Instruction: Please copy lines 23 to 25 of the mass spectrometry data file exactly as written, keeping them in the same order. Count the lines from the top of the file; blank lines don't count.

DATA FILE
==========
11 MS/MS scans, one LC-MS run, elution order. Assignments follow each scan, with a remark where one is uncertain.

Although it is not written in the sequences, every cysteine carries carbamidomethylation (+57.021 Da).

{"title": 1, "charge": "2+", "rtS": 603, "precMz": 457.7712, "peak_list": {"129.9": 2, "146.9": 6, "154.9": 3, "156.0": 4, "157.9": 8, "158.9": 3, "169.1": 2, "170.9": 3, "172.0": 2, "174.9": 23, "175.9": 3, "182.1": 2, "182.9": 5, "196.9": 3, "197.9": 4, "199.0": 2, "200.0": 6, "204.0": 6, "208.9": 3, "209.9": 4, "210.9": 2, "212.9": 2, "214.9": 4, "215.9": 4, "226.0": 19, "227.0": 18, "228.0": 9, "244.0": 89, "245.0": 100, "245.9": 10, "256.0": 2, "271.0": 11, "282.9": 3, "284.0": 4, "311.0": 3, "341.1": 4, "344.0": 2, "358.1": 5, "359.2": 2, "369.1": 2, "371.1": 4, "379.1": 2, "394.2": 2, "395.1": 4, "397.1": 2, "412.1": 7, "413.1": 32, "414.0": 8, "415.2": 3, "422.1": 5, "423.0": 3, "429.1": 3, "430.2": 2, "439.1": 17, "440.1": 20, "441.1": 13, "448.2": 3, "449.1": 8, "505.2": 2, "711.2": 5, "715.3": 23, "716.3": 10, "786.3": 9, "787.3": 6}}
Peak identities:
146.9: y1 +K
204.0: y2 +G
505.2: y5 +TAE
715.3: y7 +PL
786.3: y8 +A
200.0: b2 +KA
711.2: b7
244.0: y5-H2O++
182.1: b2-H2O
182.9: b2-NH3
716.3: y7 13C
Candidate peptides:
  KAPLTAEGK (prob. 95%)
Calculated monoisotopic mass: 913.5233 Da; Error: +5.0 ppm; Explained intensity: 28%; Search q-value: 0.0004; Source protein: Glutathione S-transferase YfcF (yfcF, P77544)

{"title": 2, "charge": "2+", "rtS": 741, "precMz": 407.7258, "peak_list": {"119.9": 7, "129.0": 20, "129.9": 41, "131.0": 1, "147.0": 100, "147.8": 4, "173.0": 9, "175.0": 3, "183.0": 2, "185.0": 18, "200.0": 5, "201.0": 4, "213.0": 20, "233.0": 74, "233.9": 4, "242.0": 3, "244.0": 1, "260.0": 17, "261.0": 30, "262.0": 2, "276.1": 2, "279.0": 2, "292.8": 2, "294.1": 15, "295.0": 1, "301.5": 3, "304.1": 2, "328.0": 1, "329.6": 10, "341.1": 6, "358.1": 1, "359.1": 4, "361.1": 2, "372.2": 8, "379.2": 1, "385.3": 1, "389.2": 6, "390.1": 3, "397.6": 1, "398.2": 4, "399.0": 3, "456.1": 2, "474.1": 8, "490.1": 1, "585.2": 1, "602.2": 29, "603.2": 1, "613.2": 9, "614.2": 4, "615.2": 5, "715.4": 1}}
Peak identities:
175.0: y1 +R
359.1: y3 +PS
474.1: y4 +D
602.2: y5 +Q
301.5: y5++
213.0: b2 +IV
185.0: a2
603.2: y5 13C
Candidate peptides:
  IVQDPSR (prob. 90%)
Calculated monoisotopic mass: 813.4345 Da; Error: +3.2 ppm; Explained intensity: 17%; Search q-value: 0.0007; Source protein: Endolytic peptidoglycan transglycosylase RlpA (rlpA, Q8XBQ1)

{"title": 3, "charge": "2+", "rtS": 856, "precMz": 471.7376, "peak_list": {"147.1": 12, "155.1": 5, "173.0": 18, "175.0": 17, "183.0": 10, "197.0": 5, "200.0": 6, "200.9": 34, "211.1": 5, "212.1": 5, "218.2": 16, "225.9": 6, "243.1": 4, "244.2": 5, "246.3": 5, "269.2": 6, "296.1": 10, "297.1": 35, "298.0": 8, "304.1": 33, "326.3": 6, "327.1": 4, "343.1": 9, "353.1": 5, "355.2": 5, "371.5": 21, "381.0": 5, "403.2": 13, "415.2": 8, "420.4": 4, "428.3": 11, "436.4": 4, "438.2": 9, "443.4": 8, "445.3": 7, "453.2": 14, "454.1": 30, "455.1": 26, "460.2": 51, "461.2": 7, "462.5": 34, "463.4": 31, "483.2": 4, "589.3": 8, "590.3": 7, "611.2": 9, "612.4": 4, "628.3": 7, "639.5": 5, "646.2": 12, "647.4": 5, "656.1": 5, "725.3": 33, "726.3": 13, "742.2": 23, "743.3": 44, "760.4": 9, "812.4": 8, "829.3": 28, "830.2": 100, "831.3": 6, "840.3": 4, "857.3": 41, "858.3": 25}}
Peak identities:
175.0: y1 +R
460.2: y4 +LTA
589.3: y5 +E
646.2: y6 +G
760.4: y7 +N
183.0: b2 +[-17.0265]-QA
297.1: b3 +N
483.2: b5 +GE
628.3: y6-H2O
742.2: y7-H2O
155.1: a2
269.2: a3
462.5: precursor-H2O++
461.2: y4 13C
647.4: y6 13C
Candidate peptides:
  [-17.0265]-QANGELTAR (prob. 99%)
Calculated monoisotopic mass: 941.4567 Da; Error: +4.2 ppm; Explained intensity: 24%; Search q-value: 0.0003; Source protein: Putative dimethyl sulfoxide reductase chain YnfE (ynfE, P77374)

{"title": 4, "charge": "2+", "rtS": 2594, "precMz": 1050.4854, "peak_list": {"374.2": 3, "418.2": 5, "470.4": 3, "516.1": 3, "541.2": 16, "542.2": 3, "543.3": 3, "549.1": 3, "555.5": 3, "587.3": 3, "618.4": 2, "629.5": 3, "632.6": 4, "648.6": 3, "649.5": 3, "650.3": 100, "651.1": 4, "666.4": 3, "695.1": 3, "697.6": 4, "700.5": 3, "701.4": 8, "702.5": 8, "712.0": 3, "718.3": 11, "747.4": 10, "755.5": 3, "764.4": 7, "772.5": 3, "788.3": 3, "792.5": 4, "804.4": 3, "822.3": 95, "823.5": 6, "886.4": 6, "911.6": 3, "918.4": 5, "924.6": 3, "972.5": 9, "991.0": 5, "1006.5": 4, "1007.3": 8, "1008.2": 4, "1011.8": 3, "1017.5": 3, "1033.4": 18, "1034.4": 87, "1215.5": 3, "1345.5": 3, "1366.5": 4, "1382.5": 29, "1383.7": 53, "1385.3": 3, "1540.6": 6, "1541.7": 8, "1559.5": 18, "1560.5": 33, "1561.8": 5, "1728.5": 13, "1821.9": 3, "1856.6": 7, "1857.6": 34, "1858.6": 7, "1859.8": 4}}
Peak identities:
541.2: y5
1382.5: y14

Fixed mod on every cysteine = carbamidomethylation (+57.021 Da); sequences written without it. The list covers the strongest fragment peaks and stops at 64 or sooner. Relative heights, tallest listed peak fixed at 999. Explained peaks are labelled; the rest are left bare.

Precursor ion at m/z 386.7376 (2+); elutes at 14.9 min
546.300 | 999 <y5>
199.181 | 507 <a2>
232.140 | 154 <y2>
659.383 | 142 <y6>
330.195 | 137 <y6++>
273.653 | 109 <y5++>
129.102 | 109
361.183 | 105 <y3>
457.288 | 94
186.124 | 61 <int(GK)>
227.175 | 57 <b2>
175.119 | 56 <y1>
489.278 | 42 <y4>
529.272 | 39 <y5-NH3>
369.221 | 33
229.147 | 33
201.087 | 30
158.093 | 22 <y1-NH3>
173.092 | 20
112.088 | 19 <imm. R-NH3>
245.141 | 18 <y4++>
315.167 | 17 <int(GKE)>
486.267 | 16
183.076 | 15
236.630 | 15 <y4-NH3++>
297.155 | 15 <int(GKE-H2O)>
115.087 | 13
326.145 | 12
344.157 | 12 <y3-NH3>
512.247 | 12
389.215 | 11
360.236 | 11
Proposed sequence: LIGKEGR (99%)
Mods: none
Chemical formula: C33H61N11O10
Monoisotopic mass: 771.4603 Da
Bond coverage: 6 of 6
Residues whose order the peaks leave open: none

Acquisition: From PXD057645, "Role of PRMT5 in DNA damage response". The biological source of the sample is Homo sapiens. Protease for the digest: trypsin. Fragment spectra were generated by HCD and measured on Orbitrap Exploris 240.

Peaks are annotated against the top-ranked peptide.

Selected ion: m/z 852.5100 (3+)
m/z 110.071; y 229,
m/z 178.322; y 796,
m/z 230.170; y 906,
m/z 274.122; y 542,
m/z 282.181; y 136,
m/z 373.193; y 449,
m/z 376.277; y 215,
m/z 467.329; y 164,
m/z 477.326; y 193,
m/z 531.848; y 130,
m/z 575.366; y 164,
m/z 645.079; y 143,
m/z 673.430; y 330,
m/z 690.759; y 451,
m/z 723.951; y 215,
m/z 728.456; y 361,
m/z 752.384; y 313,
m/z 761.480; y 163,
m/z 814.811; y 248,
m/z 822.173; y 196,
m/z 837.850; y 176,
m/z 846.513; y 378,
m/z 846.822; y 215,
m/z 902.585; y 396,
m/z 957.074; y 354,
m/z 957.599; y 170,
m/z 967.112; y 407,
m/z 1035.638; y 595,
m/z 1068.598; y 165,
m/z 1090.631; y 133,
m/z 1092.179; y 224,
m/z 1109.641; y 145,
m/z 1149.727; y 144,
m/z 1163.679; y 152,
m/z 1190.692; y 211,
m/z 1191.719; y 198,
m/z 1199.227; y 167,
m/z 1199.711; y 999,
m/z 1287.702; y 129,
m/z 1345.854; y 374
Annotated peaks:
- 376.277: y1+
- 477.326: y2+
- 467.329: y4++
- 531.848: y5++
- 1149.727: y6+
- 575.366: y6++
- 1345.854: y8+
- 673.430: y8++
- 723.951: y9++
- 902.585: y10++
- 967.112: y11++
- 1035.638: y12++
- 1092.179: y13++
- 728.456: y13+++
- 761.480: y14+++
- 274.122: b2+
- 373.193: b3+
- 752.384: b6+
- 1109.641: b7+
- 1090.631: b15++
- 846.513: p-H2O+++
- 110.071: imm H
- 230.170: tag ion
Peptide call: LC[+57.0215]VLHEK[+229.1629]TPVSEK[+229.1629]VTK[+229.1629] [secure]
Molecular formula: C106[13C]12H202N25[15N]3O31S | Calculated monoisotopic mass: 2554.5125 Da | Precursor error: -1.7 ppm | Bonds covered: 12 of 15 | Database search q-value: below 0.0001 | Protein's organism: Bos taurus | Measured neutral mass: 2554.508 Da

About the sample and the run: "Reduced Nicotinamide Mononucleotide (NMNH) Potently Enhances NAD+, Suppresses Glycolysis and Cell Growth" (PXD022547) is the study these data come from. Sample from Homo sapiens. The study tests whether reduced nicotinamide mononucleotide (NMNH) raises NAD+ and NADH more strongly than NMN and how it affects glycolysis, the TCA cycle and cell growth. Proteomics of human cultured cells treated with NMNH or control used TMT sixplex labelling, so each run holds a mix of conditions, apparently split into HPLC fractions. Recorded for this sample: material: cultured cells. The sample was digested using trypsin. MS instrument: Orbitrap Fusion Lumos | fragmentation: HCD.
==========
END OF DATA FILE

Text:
474.1: y4 +D
602.2: y5 +Q
301.5: y5++